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Interior Design Ideas to Benefit your Autistic Child

You may remember seeing the tour that we featured of Rachel Edmonds deliciously dark and moody family home?  Well, Rachel touched at the end of her interview on how she had designed her home to benefit her autistic sons, so we asked her to do a guest post for us to expand on the subject.  Rachel will not only share her interior design ideas to benefit your autistic child, but also explain how this is relevant to you, even if you don’t have a family member with the condition.

Were you aware that we have seven senses? Most of us are familiar with the standard five, touch, hearing, sight, smell and taste. The two lesser known senses are movement (the Vestibular System) and body awareness (the proprioceptive system). Well, what’s this got to do with interiors I hear you ask. I have three sons, two of whom are autistic and my main aim when designing our home is to make it a comfortable safe environment for us all. Autism is a sensory disorder that affects the way the brain processes sensory input, which in turn causes those affected to suffer severe anxiety. Designing your interiors to suit the sensory needs of your child not only reduces anxiety but can improve communication too. You might be asking yourself why am I telling you this, what’s this got to do with me and my home. The thing is that we all get anxious at times and creating a home that relaxes us can only be a good thing whether we are on the spectrum or not.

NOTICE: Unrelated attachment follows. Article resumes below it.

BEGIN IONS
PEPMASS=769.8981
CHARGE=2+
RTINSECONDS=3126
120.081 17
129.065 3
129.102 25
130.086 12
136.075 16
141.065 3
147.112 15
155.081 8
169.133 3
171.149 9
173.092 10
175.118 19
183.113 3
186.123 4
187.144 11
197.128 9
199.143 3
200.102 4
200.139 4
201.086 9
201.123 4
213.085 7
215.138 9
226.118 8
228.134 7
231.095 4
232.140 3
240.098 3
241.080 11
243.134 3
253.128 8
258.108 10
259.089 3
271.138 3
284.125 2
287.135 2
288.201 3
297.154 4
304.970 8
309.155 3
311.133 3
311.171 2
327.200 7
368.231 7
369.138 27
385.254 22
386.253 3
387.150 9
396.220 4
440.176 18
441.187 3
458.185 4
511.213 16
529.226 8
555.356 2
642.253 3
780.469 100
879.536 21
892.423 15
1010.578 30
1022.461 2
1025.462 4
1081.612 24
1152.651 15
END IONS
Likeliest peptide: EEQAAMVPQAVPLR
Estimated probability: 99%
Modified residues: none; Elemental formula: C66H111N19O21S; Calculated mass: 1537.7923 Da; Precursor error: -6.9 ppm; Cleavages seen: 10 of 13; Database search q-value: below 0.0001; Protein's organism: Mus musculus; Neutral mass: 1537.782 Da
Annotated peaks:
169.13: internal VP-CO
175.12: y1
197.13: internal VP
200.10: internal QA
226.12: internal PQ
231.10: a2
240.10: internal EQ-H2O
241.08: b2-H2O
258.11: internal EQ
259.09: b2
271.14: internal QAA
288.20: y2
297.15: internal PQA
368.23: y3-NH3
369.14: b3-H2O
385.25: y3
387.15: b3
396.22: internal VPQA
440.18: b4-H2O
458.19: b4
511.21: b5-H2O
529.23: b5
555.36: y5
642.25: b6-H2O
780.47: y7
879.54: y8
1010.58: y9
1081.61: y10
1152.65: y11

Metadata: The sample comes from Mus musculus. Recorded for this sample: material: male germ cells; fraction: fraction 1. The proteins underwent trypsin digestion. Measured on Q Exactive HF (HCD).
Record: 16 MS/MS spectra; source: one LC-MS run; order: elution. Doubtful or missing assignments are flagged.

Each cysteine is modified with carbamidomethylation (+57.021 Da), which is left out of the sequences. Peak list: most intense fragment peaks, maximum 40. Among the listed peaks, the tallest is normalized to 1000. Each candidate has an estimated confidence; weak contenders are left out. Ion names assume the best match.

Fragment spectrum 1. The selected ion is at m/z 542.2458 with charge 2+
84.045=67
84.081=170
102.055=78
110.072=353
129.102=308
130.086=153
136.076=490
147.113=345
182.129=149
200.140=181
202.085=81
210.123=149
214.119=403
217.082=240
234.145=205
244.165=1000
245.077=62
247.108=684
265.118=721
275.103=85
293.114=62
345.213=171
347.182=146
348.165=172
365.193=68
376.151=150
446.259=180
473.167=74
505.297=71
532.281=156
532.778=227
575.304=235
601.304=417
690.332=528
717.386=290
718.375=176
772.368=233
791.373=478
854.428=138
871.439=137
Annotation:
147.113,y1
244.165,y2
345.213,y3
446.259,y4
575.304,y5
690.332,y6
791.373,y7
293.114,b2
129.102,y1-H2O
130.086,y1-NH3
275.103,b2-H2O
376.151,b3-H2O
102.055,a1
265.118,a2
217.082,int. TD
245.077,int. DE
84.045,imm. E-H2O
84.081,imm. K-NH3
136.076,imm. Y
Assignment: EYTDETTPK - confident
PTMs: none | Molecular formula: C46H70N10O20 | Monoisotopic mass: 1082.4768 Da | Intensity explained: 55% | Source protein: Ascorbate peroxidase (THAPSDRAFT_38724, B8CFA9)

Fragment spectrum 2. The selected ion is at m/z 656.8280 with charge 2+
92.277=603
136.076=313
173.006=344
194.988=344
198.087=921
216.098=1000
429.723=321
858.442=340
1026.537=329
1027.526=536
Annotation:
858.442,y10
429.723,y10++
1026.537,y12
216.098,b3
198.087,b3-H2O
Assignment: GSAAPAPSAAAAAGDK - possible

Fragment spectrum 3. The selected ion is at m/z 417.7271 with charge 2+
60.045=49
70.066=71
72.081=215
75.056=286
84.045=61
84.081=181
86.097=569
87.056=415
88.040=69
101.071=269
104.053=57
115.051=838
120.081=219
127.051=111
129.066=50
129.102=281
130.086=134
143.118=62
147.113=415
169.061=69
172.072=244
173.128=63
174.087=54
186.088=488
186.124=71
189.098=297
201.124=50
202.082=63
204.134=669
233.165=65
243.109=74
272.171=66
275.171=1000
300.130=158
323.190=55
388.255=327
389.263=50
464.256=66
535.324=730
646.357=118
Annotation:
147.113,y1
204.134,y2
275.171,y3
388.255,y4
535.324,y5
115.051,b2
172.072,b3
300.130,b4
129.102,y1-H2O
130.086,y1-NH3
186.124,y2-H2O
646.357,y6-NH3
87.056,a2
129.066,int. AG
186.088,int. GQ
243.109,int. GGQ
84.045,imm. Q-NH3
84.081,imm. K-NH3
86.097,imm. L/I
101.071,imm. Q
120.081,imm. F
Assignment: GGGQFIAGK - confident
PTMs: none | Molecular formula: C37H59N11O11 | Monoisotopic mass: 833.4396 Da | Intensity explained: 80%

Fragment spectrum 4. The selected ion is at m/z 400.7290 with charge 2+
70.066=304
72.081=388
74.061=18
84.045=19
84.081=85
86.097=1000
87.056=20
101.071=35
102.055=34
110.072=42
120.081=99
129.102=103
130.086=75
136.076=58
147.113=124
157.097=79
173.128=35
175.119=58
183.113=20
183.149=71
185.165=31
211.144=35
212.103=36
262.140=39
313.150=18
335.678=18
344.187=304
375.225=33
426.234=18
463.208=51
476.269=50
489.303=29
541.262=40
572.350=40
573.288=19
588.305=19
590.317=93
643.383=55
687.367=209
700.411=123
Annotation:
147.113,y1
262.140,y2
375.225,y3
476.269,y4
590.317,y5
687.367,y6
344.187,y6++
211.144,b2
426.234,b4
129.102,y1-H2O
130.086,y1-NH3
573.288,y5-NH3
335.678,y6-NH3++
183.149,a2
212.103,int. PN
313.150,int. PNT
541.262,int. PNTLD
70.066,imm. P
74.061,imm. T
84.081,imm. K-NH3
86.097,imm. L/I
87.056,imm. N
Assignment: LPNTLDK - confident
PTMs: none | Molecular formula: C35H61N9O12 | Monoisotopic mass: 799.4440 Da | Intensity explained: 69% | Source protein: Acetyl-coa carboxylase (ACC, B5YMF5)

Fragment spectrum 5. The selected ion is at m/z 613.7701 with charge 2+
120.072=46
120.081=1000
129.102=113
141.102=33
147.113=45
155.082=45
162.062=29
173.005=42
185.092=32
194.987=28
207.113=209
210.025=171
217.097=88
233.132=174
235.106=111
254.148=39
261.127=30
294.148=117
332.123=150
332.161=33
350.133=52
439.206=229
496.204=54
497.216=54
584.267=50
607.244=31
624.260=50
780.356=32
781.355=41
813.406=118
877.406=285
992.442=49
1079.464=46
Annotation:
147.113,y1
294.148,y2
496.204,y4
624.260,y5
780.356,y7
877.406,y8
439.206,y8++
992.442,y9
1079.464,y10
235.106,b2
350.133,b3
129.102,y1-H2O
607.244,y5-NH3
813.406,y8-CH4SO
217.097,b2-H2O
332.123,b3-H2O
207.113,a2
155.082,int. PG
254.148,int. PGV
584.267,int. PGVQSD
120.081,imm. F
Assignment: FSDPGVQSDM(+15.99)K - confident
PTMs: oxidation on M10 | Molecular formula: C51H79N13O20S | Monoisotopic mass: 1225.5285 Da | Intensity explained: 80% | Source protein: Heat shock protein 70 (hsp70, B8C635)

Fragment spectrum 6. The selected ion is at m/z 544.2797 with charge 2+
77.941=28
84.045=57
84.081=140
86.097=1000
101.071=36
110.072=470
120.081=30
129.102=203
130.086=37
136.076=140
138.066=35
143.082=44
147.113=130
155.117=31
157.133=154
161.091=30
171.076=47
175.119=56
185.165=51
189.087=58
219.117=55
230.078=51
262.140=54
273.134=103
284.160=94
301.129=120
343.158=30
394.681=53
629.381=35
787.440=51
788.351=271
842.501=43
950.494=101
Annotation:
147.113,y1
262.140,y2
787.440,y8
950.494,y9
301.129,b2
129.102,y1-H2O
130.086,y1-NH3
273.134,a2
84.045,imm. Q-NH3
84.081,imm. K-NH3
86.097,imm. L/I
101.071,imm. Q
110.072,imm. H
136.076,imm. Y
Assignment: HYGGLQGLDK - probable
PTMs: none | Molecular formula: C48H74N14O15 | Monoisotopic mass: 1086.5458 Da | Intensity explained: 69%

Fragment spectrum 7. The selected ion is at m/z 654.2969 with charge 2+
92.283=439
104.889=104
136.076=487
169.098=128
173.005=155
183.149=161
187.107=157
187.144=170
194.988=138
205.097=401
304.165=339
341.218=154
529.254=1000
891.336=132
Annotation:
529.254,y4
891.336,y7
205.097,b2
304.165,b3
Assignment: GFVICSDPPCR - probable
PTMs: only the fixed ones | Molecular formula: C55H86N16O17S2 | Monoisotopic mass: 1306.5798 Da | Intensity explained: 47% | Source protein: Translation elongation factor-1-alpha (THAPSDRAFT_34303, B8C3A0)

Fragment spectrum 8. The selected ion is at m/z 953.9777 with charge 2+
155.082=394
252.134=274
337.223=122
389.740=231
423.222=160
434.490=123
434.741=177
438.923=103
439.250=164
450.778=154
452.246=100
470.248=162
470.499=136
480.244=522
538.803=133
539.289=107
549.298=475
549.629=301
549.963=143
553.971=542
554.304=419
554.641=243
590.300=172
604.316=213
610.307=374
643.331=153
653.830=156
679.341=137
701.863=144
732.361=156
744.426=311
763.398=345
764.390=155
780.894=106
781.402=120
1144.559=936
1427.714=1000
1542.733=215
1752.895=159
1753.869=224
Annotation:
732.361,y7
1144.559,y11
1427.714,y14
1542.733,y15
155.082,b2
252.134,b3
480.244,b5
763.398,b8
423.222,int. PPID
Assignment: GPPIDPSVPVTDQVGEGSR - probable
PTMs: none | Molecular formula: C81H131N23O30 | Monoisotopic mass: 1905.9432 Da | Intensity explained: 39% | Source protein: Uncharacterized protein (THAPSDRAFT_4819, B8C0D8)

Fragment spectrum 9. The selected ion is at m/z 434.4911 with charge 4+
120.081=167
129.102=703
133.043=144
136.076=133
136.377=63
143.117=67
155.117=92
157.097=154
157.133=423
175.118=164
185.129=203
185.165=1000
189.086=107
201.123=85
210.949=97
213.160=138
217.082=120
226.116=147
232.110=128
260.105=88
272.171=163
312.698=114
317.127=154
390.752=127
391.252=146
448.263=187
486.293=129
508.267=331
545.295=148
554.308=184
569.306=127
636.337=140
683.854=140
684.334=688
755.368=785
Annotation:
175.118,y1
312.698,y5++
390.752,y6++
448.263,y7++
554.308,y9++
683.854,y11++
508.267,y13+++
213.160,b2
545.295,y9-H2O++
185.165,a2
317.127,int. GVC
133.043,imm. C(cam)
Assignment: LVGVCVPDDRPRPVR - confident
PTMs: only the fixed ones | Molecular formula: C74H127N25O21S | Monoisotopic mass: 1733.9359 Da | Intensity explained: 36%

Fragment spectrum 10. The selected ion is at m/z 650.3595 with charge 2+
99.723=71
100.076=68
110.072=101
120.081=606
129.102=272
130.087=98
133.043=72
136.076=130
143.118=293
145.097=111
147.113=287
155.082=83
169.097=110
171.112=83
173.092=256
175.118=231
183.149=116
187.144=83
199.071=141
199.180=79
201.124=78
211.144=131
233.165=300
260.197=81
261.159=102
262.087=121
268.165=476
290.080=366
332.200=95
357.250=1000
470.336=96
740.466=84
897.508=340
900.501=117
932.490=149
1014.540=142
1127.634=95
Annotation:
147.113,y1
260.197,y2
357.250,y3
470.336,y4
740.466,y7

So, I’m going to share some tips and inspiration from myself and some fellow autism mums, to help you come up with some interior design ideas to benefit your autistic child.

Interior design for Autism- Vibrant pops of print and colourPhoto by: @melanielissackinteriors 

Interior design blogger, Melanie Lissack’s home is full of colour, pattern and texture, she told us, ‘’My son Jaxon has a form of autism which means he is under sensitive. One thing that I have learnt is that autism comes in all many different forms! The challenges he faces is that he has no concept of being hot or cold, or being wet to dry. To really feel things he needs stimulation like deep massage, big firm cuddles and he loves to be wrapped in blankets or drowned in cushions! I have therefore filled his bedroom with soft spongy items. This star cushion lights up in the dark providing that extra layer of sensory stimulation. While this square duck cushion (a gift from Japan) is a fun cushion to have in a bedroom of a small child!’’